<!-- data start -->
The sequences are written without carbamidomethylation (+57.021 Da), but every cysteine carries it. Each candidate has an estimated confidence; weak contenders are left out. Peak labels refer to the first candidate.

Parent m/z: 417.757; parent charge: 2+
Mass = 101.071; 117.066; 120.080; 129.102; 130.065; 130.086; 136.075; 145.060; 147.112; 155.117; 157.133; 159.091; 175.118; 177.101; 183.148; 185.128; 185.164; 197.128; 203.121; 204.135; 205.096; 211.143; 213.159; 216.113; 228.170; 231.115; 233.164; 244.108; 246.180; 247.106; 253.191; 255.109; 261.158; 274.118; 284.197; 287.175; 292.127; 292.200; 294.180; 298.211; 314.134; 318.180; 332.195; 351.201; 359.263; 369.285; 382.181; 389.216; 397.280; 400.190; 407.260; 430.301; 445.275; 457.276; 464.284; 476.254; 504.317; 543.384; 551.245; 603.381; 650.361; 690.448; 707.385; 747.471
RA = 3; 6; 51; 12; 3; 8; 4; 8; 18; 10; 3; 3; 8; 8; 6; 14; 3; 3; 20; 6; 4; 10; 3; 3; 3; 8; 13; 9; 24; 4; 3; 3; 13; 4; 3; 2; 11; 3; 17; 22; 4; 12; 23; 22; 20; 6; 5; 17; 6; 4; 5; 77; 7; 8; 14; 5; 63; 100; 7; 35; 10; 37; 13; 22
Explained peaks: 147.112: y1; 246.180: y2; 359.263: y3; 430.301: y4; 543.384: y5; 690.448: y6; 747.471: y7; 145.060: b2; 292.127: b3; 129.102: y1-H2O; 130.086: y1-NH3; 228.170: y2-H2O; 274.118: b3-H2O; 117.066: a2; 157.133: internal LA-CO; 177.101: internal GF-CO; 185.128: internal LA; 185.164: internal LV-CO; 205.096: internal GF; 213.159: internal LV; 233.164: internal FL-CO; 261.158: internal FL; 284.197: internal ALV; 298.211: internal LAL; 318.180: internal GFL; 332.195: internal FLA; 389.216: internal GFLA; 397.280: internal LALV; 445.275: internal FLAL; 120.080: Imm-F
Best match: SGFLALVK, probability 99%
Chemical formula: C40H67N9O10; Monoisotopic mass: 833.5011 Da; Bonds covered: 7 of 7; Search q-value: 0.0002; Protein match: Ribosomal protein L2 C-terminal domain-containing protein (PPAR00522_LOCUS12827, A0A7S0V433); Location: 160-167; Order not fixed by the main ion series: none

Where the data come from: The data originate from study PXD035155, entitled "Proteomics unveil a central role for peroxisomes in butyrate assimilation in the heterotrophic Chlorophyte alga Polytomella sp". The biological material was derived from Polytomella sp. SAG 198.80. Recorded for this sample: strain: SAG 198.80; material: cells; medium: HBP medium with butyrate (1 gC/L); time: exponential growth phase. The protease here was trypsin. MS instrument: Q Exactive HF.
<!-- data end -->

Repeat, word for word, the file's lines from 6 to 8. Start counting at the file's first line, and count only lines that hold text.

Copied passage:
Best match: SGFLALVK, probability 99%
Chemical formula: C40H67N9O10; Monoisotopic mass: 833.5011 Da; Bonds covered: 7 of 7; Search q-value: 0.0002; Protein match: Ribosomal protein L2 C-terminal domain-containing protein (PPAR00522_LOCUS12827, A0A7S0V433); Location: 160-167; Order not fixed by the main ion series: none

Where the data come from: The data originate from study PXD035155, entitled "Proteomics unveil a central role for peroxisomes in butyrate assimilation in the heterotrophic Chlorophyte alga Polytomella sp". The biological material was derived from Polytomella sp. SAG 198.80. Recorded for this sample: strain: SAG 198.80; material: cells; medium: HBP medium with butyrate (1 gC/L); time: exponential growth phase. The protease here was trypsin. MS instrument: Q Exactive HF.